lol yea catcaller thatd be crazy,thxs 4 the info ill go out tonight and give it a try,also there is kinda of a small channel where they water gets like 2 to 1 ft deep i do most of my carp fishin there.Ive also finished just outside the channel and caught some decent channels and one good one that took out drag on my beach rod but got snagged up.Theres like a tree(s) there.Would this be an ideal place 2 try for the flattys?
well im about 2 get out of here.Want to head out early 2 catch some bait.Ill post later tonight with the results,i seen a earlier post on BOC about fishin with frogs?anybody try that?
Try any bait native to the area you are fishing, frogs, crawfish, etc...frogs work well for cats around here, they like the leaopard frogs...goodluck, im also going out tonight ill post results on here too.
Dave, you are correct that spring = cold water....but it's not cold water that triggers the spawning's the gradual warming of that cold water that makes it all happen. However...even when the water warms to the correct temp...they still must have the proper water level to be able to make the run upstream. This past spring is a prime example of this. The water temp warmed to the point of a guy actually being able to wade in the river even without wearing insulated waders...but the water was too shallow for the spoonbill to make it past the two rocky fords (riffles) to make it to the low water dam where they cannot make it over...therefore concentrating them to the point where it's much easier to snag a spoonbill....rather than being in open water and wearing yourself out trying to find the schools. We went downstream of the fords to deeper water and there were spoonbill everywhere there...but nothing upstream of the shallow stuff.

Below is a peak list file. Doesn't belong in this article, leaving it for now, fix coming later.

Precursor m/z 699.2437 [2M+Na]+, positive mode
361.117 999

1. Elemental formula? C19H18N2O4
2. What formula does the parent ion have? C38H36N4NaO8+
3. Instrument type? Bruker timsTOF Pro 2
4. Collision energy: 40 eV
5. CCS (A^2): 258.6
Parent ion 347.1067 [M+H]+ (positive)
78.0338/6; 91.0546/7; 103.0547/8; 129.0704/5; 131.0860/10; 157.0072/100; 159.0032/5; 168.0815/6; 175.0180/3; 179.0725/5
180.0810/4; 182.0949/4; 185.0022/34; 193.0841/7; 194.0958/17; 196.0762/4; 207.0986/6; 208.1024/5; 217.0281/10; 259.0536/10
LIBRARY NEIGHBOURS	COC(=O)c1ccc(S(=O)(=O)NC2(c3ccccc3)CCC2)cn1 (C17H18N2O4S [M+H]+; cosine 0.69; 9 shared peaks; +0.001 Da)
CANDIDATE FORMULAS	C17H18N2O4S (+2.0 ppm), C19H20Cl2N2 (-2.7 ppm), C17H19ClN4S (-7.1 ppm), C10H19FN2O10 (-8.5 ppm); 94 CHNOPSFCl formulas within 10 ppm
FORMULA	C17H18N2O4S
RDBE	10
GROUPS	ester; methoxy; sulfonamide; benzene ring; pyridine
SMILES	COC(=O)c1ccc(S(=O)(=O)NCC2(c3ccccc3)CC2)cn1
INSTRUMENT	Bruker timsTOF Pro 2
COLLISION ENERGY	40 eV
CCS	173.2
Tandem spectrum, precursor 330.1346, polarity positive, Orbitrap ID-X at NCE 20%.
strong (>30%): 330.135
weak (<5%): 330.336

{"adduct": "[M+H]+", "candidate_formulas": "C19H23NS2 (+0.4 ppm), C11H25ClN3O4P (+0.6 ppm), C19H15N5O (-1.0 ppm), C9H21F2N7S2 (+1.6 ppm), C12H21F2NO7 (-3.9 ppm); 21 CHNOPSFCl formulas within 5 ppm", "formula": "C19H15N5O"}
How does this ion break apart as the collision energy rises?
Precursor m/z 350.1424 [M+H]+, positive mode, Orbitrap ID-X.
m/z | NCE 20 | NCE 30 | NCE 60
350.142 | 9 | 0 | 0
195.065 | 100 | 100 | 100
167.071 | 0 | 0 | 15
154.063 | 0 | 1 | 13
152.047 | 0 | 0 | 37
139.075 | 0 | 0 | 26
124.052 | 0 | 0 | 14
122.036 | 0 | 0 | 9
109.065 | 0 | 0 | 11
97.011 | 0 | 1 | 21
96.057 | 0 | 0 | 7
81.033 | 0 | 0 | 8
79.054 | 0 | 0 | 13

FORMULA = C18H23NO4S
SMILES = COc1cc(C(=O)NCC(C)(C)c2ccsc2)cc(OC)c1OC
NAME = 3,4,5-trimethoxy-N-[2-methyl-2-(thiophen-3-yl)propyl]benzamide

I don't know if Indiana even has a paddlefish season, but I would suggest you check with your state regulations. A 3 foot spoonbill is a baby, here in Missouri where I fish they must be 34 inches measured from the eye to the fork of the tail and the season is only for 47 days.
k yall thxs 4 the spoonbill tips,i just got back from fishing and nothin ;) .A carp snapped my line on my ultra lite.And i had a big cat wether that be channel or flathead on a bluegill head,felt pretty big but the hook came out seconds after i set the hook so i didnt get 2 see him.
is it better to fish the up current side of a wing dam or the lower side and does day time have an effect, and will blues school up in the summer, the other day i saw some blues hitting shad on the top, never seen this till then, has anyone.
spoon bill are huge get well over a hundred
i have seen blues hitting shad on top, and have caught two or three on a pencil popper while striper fishing.
on those spoonbill, make sure you won't get in trouble for catching them. some states are pretty strict with those fish. like on the red river between ok and tx, if you catch one on the okie side in season, it's okay. but if you catch one on the tx season anytime and keep it, it's a huge fine.